The Sound Transit contractor Obayashi may not have to pay the state any fines stemming from a fatal accident in the Beacon Hill tunnel two years ago.
Michael Merryman, 49, died after he was thrown or jumped from a moving locomotive in the tunnel in February of 2007. The locomotive crashed into a parked train after descending a steep grade at the tunnel's western exit.
After a five-month investigation that included a month-long closure of the tunnel, the state Department of Labor & Industries fined Obayashi $29,000 for safety violations. L&I said Merryman's primary cause of death was that the person who was running the locomotive was not trained. There were other contributing factors including wet and muddy train tracks, and a load of concrete tunnel segments that was not tied down.
Obayashi appealed L&I's decision to the state Board of Industrial Insurance Appeals. In December, that board ruled in favor of Obayashi and tossed out the $29,000 fine. Judge David Crossland of the appeals board said in his ruling that the state can't blame Obayashi for Merryman's death.
Obayashi "was duped," Crossland wrote, because the train operator said he was experienced when he wasn't.
The operator, however, disagrees.
Reached at home in Oregon, David Christophersen, 57, said, "I never told anybody anywhere that I was experienced as a loci [the field term for locomotive] operator." He also says that Obayashi recruited him from the Portland local of the International Union of Operating Engineers at the request of an Obayashi foreman.
L&I is appealing the appeals board ruling, which is somewhat unusual. "Most cases are settled before they get to this point," L&I spokesperson Elaine Fischer says. The board could issue a final decision within a few weeks.
Crossland's decision sheds the clearest light yet on what really happened in the Beacon Hill tunnel in the early hours of Feb. 7, 2007. The text of that decision, other court documents and interviews by this reporter of the loci driver and other construction staff describe the following series of events: According to the board of appeals' decision, the train operator drove the train east into the tunnel from its western entrance with a load of grout, concrete tunnel segments and rails.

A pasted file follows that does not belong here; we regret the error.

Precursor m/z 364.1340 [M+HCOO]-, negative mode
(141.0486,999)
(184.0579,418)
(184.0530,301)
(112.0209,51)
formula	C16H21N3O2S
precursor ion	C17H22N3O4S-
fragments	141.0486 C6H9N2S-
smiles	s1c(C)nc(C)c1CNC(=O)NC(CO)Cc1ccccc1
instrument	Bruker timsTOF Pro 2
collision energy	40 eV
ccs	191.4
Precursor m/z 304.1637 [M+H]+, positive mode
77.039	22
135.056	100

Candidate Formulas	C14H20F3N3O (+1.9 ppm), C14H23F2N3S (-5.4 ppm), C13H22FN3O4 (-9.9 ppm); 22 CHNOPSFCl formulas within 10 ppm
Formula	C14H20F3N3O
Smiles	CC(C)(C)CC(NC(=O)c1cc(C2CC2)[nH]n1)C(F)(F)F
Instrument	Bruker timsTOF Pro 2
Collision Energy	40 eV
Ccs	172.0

Christophersen had been on the job for several weeks.
But when he got to his destination -- the tunnel boring machine -- the foreman told him his load was out of order, according to the court documents.
"They loaded the thing backwards so they had the pieces on top they needed last. That's why they sent the train back outside the tunnel," says Eric Bellamy, a field representative for Local 302 of the International Union of Operating Engineers.
It was not Christophersen's job to load the train, only to drive it. The foreman told him to drive the load back out of the tunnel and have it reloaded correctly. There wasn't room inside the tunnel to reload it.
"He got pretty well exercised and sent me back out of the tunnel with a full load," Christophersen says.
Robert Taaffe, construction safety manager for Sound Transit, says that it was very unusual to take a full load out of the tunnel. "It's extremely rare. You're always taking material in to install and never taking material out."
Michael Merryman hitched a ride on the train going out. He was a shop mechanic who had been on the job about three weeks and had gone into the tunnel to get a broken fitting that needed to be replaced, Bellamy says. "He had never been in the tunnel until that day," Bellamy says.
Christophersen says Merryman stood right next to him. Steep grade, heavy load Christophersen's load coming out of the tunnel was incredibly heavy. The seven concrete tunnel segments he was hauling weighed about three tons apiece. The locomotive itself weighed 30 tons.
There was a steep grade coming out of the tunnel, a 50-foot drop over a 1,000-foot distance.
Crossland wrote: "The only means of slowing and ultimately stopping that much weight going downhill was to proceed slowly out of the tunnel and apply the brakes in a manner so as not to lock them up into a skid on the rails. Once the momentum was in process, the train would not be easily stopped."